Within the ambience of complementary ontology, such confusion and misunderstanding is out of place as the mind becomes aware of its tendencies of picturing reality in an incomplete and naïve manner. This self-realization results in the dare need for complementation from other units of reality. Hence, the assertion anything that exists serves a missing link of reality. It is in this way we can uphold a healthy relationship between parts and the whole in mutual complementary spirit. And thereby making the limitations of being the cause of our joy in view of the totality that gives unity to all missing links of reality. In effect, religious intolerance within a complementary ontological mindset would be a thing of the past as different religious experiences will be seen as forms of the diverse manifestations of God. As such, religion turns into a mechanism for the harmonization of the diverse manifestations of God for a full appreciation of His immensity and incomprehensiveness.



From the foregoing, it is clear that religion in its entire ramification involves a relationship between God and man on the one hand and man and man on the other hand. Thus, religion is a mechanism for the harmonization of these levels of interaction. From the standpoint of Asouzu’s complementary ontology, it is argued, that religious intolerance is a product of the inability of the human mind to be aware of its ambivalence in conceptualizing the idea of God. This inability emanated from the heavy dose of an exclusivist, polarizing and bifurcating ontological mindset, which needs to be deconstructed in our contemporary life. Within such an ontological ambience, religious intolerance is a necessary occurrence with its destructive consequences.


It is therefore argued in this essay that, tolerance, which is the missing virtue in contemporary religious interaction, is a product of the mindset that is fundamentally structured to recognize its deficiency in comprehending the totality and immensity of God. This recognition empowers the individual to accommodate the opposing views of others in a spirit of mutual complementary understanding of the subject matter. With this new ontological horizon chances are that religion would return to its natural harmonizing and equilibrating platform of being. And as such, religious intolerance will give way to mutual co-existence and tolerance among religious adherents.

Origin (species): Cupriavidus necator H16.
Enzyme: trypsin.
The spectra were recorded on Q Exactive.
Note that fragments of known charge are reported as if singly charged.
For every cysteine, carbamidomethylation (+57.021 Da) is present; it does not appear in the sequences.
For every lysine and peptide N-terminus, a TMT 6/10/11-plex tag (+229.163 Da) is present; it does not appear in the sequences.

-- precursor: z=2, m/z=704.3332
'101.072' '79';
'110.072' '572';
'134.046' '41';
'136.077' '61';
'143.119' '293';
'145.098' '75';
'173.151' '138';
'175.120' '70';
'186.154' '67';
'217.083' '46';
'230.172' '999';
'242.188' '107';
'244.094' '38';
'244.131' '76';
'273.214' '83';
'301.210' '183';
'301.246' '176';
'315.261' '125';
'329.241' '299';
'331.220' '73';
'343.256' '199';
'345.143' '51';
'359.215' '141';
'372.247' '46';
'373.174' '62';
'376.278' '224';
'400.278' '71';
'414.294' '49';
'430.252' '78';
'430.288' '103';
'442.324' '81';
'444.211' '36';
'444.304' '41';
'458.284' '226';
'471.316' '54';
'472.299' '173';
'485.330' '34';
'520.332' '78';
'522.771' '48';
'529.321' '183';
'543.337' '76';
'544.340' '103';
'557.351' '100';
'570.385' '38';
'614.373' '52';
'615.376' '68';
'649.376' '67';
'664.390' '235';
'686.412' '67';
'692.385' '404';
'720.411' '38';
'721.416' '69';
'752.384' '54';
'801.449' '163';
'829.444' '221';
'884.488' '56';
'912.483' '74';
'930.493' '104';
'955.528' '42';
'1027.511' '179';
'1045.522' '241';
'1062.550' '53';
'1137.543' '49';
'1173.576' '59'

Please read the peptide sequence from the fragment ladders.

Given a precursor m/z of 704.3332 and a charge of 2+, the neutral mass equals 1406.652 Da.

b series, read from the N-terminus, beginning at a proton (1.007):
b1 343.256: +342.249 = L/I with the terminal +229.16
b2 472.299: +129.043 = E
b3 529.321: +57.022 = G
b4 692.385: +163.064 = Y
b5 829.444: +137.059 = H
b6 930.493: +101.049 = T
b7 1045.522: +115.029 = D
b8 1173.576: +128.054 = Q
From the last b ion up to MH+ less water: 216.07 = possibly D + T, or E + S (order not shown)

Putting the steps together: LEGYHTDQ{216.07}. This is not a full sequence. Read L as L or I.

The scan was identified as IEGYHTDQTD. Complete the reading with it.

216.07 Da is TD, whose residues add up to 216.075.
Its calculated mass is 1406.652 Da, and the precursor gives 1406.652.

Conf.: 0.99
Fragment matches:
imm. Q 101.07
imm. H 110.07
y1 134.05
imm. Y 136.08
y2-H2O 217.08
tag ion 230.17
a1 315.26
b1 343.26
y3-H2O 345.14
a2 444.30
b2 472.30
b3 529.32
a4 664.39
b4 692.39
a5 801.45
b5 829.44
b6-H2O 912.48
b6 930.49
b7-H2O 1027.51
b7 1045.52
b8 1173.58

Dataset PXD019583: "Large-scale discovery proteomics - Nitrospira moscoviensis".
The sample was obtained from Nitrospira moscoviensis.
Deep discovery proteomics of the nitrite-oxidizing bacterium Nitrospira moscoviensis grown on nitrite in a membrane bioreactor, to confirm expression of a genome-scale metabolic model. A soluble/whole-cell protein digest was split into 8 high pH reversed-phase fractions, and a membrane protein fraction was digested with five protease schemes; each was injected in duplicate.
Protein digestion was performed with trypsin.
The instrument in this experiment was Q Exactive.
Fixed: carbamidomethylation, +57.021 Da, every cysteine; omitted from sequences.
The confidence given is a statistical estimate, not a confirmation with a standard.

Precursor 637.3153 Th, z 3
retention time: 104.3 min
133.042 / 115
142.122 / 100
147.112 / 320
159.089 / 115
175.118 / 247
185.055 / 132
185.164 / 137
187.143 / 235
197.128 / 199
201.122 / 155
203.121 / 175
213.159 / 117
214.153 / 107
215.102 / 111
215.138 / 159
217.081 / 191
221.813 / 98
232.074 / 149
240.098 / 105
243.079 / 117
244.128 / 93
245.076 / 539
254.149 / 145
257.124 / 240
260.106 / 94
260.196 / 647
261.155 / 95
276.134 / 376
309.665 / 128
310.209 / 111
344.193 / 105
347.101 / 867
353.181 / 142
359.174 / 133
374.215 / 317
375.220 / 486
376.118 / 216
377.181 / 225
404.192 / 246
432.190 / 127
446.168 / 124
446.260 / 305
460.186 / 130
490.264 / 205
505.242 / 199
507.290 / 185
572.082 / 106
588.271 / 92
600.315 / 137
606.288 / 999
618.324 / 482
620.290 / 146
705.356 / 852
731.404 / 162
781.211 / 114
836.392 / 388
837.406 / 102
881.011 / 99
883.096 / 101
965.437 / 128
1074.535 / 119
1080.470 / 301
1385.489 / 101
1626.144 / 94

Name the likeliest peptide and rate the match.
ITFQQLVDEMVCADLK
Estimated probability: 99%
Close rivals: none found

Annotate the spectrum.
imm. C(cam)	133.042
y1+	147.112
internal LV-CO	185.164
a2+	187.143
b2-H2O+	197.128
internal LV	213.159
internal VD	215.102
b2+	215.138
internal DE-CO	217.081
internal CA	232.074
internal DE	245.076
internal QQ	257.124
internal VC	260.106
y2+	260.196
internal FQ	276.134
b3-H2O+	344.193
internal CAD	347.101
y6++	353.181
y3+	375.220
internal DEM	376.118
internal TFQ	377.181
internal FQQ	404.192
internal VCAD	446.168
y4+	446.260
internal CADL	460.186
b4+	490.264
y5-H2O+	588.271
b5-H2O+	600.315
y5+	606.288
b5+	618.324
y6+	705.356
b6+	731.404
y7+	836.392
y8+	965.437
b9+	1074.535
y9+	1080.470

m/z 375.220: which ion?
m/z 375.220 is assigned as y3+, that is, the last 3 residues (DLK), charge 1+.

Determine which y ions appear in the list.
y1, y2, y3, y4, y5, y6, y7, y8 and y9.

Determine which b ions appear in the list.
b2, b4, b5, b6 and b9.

Asira E. Asira, “The Paradox of Religiousity in Nigeria. A Treat to National Unity. Sophia: An African Journal of Philosophy. Vol. 8, No. 2. 2005.


Asouzu Innocent, Effective Leadership and the Ambivalence of Human Interest. The Nigerian Paradox in a Complementary Perspective; Calabar: University of Calabar Press; 2003.


………………The Method and Principles of Complementary Reflection: In and Beyond African Philosophy; Calabar: University of Calabar Press; 2004.


.…………….. Ibuanyidanda-New Complementary Ontology: Beyond World Immanentism, Ethnocentric Reduction and Impositions. London; Transaction Publishers 2007.


Christopher Agulana, “Religion, Morality and the Realities of the Nigerian Experience”. Sophia: An African Journal of Philosophy Vol. 1 No. 1 1998.


Christian James, Philosophy. An Introduction to the Art of Wondering, 8th ed., U.S.A. Thompson Wardsworth, 2003.


Emile Durkheim, The Elementary Forms of the Religious Life; NY: Collier Book: 1961


Francis Etim, “Religion, Tolerance, and National Development: The Nigerian Experience” Sophia: An African Journal of Philosophy Vol. 8 No. 2 2005.


Stumpf Samuel E. Socrates to Sartre: A History of Philosophy, 6th ed, U.S.A: McGraw-Hill Book Company, 1999.


The New Webster’s Dictionary of the English Language, New York: Curtel Group, 1993.


Configurations of Religion:  dabergen/Definitions of Religion.htm.